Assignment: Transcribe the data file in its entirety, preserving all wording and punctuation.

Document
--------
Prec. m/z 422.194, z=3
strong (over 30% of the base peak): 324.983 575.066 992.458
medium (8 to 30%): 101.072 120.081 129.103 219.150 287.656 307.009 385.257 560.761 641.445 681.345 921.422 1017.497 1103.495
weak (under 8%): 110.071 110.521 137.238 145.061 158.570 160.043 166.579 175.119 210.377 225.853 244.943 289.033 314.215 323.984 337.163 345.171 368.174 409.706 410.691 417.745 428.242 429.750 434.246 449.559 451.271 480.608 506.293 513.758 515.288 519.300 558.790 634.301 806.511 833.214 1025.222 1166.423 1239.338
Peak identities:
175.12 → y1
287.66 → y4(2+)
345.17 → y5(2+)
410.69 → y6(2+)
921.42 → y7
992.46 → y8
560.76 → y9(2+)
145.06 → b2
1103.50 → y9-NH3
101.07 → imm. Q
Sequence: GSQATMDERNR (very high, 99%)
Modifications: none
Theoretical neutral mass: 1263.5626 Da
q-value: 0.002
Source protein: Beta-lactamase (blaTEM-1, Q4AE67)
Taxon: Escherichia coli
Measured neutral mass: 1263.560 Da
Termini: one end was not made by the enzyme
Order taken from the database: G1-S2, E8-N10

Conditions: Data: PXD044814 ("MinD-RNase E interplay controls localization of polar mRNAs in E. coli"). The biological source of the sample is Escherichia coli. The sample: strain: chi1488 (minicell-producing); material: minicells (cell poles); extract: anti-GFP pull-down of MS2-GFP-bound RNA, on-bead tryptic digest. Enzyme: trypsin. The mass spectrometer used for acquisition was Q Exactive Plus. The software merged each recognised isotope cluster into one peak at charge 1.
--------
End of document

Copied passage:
Prec. m/z 422.194, z=3
strong (over 30% of the base peak): 324.983 575.066 992.458
medium (8 to 30%): 101.072 120.081 129.103 219.150 287.656 307.009 385.257 560.761 641.445 681.345 921.422 1017.497 1103.495
weak (under 8%): 110.071 110.521 137.238 145.061 158.570 160.043 166.579 175.119 210.377 225.853 244.943 289.033 314.215 323.984 337.163 345.171 368.174 409.706 410.691 417.745 428.242 429.750 434.246 449.559 451.271 480.608 506.293 513.758 515.288 519.300 558.790 634.301 806.511 833.214 1025.222 1166.423 1239.338
Peak identities:
175.12 → y1
287.66 → y4(2+)
345.17 → y5(2+)
410.69 → y6(2+)
921.42 → y7
992.46 → y8
560.76 → y9(2+)
145.06 → b2
1103.50 → y9-NH3
101.07 → imm. Q
Sequence: GSQATMDERNR (very high, 99%)
Modifications: none
Theoretical neutral mass: 1263.5626 Da
q-value: 0.002
Source protein: Beta-lactamase (blaTEM-1, Q4AE67)
Taxon: Escherichia coli
Measured neutral mass: 1263.560 Da
Termini: one end was not made by the enzyme
Order taken from the database: G1-S2, E8-N10

Conditions: Data: PXD044814 ("MinD-RNase E interplay controls localization of polar mRNAs in E. coli"). The biological source of the sample is Escherichia coli. The sample: strain: chi1488 (minicell-producing); material: minicells (cell poles); extract: anti-GFP pull-down of MS2-GFP-bound RNA, on-bead tryptic digest. Enzyme: trypsin. The mass spectrometer used for acquisition was Q Exactive Plus. The software merged each recognised isotope cluster into one peak at charge 1.